Having previously discussed Russia, an emerging market where Google has had difficulty adapting to the needs and desires of the Russian marketplace, we now turn our attention to, perhaps, the largest prize in the search engine marketplace: China. In a country that currently has almost as many internet users as North America and the EU combined (772 million to 783 million), Google finds itself in – believe it or not – 5th place. That’s worth repeating: the search engine that, in March of 2018, controls 91.25% of the worldwide search engine market share, currently only accounts for 1.9% of searches in China, behind Baidu (72.73%), Shenma (11.15%), Haosou (7.91%), and Sogou (4.45%). So, what has made China so different that it produces a result like this and what do these differences mean for a business wanting to access the Chinese market?
First and foremost, China’s strict internet security apparatus plays a role in this: after all, companies like Google thrive and improve based on the free flow of information, and, by not having this, Google is somewhat hamstrung in what services they can offer and the quality of those services. Second, Google voluntarily left the Mainland Chinese market for a period of 6 years due to the aforementioned internet restrictions, thus giving its competitors time to develop and establish a near-monopoly in the marketplace. Third, Baidu arguably operates with a substantial amount of funding and consent of the Chinese government.
While all of these reasons may give Baidu slight advantages over Google, they mask the fact that, for the vast majority of Chinese internet users, Baidu offers a better and more distinctly “Chinese” experience. As has been discussed previously, when native speakers talk or write among themselves, it’s often using a colloquial/informal language that can differ from formal language, thus potentially skewing search terms and results in favour of services that have a deep knowledge of the local language and culture. Additionally, whereas Google has succeeded in offering a broad series of products and allowing user to customize it to their own regional/cultural needs, Baidu has been able to develop services that better meet the needs of the Chinese marketplace.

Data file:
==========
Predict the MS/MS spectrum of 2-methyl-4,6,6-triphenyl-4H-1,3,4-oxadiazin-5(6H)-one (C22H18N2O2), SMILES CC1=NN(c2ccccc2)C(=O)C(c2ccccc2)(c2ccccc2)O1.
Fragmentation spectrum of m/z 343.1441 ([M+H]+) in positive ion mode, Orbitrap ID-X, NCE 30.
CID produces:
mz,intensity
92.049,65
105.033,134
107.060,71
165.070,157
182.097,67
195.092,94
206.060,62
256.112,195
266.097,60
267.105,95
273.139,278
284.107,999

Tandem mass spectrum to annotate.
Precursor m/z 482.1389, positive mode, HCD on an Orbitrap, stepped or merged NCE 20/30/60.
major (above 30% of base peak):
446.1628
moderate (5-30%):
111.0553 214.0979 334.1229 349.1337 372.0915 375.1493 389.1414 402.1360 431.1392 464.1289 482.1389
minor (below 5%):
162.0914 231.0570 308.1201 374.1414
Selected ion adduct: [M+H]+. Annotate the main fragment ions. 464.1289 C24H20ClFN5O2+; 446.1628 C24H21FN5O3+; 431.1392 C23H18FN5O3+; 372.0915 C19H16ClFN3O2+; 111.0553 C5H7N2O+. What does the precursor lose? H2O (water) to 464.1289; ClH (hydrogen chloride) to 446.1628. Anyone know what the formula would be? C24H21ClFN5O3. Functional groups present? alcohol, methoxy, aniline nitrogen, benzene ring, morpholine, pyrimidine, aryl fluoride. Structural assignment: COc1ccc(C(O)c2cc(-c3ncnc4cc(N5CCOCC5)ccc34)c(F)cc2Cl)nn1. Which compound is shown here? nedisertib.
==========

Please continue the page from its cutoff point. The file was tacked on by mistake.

Though it may be easy to think of Baidu as the “Chinese Google”, there are a few inherent differences worth considering in order to prevent a costly SEO error.
With Baidu, location is very important. Unlike Google, which will give a slight advantage to domestically-hosted search results while offering a more comprehensive search, Baidu will give significant preference to China-hosted results, which can also improve page load times.
Indexing isn’t as simple as setting up a website and telling Google to index it – for Baidu, it requires an Internet Content Provider (ICP) as well as obtaining a Chinese business license.
Meta Matters. Baidu, in this area, isn’t quite as broad as Google when it comes to analysing content, so more attention needs to be paid to the usage and placement of meta tags and keywords.
Though it can be a touchy subject, censorship does need to be considered: just because Google will allow a search result, that doesn’t necessarily mean that Baidu or the Chinese government will.
Overall, China’s sheer size and growth potential make it almost irresistible as a target market. That being said, its unique environment requires anyone wanting to grow their presence in China in the near-term to work with Baidu and to work in a way that shows an understanding of Chinese language, culture, and search engine habits. To make sure that your investment in growing your presence in China is successful, it’s important to partner with a Language Services Provider when building your search engine strategy.
The in-house teams of Chinese translations, Chinese SEO and localisation experts, and IT engineers at EVS Translations are here to assist you.
Read our article -> SEA, SEO and Keyword Planning for Expanding SMEs and contact EVS Translation today to discuss your SEO and SEA needs.